, CascadingRootTableDelegate

and CascadingSectionTableDelegate

. Both implements CascasdingTableDelegate

protocol and the propagating logic, but with different use case:

  • CascadingRootTableDelegate

    :

    • Acts as the main UITableViewDelegate

      and UITableViewDataSource

      for the UITableView

      .

    • Propagates almost

      all of delegate and dataSource calls to its childDelegates

      , based on section

      value of the passed IndexPath

      and the child's index

      .

    • Returns number of its childDelegates

      for numberOfSections(in:)

      call.

  • CascadingSectionTableDelegate

    :

    • Does not sets itself as UITableViewDelegate

      and UITableViewDataSource

      of the passed UITableView

      , but waits for its parentDelegate

      method calls.

    • Just like CascadingRootTableDelegate

      , it also propagates almost

      all of delegate and dataSource calls to its childDelegates

      , but based by the row

      of passed IndexPath

      .

    • Returns number of its childDelegates

      for tableView(_:numberOfRowsInSection:)

      call.

Here's a diagram to potray how a tableView(_:cellForRowAt:)

call works to those classes:

[iOS] UITableView 内对应复杂 DataSource(富文本内容)展现框架

Both classes also accepts your custom implementations of CascadingTableDelegate

(which is only UITableViewDataSource

and UITableViewDelegate

with few new properties and methods, really) as their childDelegates

. Plus, you could subclass any of them and call super

on the overriden methods to let them do the propagation - Chain-of-responsibility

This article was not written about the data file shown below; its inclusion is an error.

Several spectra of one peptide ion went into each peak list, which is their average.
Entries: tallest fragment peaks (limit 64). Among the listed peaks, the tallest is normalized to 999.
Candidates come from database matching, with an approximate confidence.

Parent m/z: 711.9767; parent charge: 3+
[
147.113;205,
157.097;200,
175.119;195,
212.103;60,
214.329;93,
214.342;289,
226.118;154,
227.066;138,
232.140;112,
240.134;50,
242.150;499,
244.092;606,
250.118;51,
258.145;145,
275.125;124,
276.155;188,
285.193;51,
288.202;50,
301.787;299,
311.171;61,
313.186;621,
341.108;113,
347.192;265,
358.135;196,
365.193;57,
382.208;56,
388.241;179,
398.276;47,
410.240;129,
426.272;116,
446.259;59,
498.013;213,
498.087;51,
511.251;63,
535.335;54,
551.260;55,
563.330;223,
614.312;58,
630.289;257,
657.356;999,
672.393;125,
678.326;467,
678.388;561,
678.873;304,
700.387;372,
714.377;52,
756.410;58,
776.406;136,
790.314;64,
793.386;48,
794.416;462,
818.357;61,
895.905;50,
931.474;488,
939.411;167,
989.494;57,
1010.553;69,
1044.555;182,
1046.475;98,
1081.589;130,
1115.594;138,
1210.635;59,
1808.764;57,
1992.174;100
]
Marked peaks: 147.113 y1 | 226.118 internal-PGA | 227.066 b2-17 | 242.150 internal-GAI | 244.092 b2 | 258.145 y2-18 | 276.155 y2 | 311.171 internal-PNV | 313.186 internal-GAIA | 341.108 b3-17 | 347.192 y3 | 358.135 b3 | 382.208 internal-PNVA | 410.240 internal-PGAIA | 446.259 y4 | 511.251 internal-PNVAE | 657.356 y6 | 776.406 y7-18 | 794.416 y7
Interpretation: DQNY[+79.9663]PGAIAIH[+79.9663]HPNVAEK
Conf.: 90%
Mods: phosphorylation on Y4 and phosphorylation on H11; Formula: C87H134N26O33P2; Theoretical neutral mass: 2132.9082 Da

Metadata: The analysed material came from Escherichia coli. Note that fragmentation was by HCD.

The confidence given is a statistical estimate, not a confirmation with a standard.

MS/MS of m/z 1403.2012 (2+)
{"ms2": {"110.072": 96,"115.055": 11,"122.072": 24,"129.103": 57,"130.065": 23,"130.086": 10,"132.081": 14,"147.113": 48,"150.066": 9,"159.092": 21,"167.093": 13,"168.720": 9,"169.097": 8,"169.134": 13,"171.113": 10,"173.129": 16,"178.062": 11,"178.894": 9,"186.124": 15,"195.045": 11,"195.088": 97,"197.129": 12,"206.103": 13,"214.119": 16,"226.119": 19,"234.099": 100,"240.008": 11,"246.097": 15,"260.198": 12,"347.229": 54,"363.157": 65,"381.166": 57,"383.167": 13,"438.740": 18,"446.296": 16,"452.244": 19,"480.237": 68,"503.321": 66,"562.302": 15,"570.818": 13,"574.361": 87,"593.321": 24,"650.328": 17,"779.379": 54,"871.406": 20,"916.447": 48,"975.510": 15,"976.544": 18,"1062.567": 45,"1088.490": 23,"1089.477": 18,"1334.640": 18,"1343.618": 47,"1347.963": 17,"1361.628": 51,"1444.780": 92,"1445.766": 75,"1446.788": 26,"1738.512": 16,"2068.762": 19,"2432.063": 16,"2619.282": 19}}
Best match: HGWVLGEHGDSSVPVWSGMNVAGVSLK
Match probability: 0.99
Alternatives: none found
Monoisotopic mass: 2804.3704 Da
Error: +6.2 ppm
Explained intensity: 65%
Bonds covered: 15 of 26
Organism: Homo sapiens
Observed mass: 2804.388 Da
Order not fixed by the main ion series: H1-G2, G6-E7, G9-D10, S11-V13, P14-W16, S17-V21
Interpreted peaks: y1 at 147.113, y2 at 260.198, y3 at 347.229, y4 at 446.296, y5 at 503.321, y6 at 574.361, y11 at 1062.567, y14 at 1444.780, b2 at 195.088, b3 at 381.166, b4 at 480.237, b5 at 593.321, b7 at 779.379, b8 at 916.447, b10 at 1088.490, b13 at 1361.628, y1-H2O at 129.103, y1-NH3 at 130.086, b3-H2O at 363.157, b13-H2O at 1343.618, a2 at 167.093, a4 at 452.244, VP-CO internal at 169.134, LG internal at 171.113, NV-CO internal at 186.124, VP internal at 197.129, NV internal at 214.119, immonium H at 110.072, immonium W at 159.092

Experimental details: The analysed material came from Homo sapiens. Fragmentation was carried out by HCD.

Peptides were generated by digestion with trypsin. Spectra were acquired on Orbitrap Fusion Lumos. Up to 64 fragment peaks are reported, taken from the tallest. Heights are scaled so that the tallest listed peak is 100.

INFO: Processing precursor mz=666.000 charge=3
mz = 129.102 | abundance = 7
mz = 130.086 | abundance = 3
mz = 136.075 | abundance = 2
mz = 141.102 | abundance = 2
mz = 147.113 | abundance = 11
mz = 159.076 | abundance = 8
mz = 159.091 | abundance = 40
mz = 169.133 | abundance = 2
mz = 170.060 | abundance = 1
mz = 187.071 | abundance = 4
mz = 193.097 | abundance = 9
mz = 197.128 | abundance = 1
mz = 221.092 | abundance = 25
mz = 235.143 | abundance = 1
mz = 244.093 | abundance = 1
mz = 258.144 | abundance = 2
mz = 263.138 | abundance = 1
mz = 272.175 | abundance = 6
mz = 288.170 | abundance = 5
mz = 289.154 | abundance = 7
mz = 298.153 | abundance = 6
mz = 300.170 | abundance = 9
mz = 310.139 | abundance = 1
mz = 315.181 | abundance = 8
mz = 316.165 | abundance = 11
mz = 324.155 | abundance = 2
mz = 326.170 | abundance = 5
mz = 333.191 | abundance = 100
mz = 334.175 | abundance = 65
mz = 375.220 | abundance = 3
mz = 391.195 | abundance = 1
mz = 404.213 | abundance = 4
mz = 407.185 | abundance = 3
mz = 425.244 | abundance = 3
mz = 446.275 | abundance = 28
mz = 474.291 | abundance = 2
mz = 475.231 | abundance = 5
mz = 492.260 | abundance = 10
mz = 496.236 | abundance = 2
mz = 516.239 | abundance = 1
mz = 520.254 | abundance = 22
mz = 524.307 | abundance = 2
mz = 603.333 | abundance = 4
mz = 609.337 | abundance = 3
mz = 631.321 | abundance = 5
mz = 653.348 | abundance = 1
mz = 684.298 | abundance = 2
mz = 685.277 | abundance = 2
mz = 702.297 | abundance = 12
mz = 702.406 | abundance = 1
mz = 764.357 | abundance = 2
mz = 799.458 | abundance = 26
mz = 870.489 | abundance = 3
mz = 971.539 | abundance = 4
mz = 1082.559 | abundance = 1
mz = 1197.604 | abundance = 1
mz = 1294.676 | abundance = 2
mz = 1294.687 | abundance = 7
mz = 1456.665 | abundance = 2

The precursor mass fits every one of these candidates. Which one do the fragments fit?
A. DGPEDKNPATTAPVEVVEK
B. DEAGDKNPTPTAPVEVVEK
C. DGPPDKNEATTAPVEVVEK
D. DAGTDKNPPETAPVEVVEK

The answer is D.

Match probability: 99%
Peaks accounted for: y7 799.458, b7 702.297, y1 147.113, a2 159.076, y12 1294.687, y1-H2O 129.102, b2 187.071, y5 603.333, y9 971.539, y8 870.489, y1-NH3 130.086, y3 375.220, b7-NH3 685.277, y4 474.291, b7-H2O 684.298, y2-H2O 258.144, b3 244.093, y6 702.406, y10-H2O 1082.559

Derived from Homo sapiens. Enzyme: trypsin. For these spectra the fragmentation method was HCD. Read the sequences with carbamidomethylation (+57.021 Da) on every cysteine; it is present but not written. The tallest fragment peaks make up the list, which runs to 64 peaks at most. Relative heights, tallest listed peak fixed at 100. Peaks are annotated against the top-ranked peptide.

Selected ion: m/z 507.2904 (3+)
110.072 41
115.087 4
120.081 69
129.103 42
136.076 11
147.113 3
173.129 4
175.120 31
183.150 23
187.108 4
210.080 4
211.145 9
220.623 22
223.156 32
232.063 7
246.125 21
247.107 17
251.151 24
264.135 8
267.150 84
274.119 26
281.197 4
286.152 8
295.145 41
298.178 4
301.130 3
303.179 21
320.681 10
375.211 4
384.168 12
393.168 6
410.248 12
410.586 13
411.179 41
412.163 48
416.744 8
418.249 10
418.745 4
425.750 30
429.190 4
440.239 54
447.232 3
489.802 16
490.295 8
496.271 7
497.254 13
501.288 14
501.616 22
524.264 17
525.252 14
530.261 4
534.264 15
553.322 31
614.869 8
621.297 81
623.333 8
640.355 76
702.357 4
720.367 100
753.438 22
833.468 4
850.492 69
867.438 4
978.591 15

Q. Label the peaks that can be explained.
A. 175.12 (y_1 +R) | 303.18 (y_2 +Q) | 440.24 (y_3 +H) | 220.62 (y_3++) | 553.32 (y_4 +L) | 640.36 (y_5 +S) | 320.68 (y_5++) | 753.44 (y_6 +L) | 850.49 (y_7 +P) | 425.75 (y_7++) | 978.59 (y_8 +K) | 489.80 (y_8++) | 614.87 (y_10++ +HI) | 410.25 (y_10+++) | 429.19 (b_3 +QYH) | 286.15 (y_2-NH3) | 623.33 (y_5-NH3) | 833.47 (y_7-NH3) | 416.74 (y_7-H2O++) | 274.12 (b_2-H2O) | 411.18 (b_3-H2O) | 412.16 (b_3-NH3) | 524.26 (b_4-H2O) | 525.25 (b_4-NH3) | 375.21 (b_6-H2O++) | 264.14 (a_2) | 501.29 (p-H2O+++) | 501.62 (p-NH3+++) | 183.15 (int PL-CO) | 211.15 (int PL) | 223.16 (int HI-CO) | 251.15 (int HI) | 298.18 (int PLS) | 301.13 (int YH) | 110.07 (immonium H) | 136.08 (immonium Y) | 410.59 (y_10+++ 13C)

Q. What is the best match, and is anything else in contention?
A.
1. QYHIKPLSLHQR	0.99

-esque style :wink:

Here's a snippet how the long page above is divided into section delegates in the sample code:

[iOS] UITableView 内对应复杂 DataSource(富文本内容)展现框架

All the section delegate classes then added as childs to a single CascadingRootTableDelegate

. Any change on the sequence or composition of its childDelegates

will affect the displayed table. Clone this repo and try it out in sample project! :grin:

Pros and Cons

Pros

With CascadingTableDelegate, we could:

  • Break down UITableViewDataSource

    and UITableViewDelegate

    methods to each section or row, resulting to cleaner, well separated code.

  • Use the familiar UITableViewDataSource

    and UITableViewDelegate

    methods that we have been used all along, allowing easier migrations for the old code.

Other pros:

  • All implemented methods

    on CascadingRootTableDelegate

    and CascadingSectionTableDelegate

    are unit tested! To run the tests, you could:

    • Open the sample project and run the available tests, or
    • Execute run_tests.sh

      in your terminal.

  • This library is available through Cocoapods and Carthage! :wink:

Cons

1. Unpropagated special methods

As you know, not all UITableViewDelegate

method uses single IndexPath

as their parameter, which makes propagating their calls less intuitive. Based on this reasoning, CascadingRootTableDelegate

and CascadingSectionTableDelegate

doesn't implement these UITableViewDelegate

methods:

  • sectionIndexTitles(for:)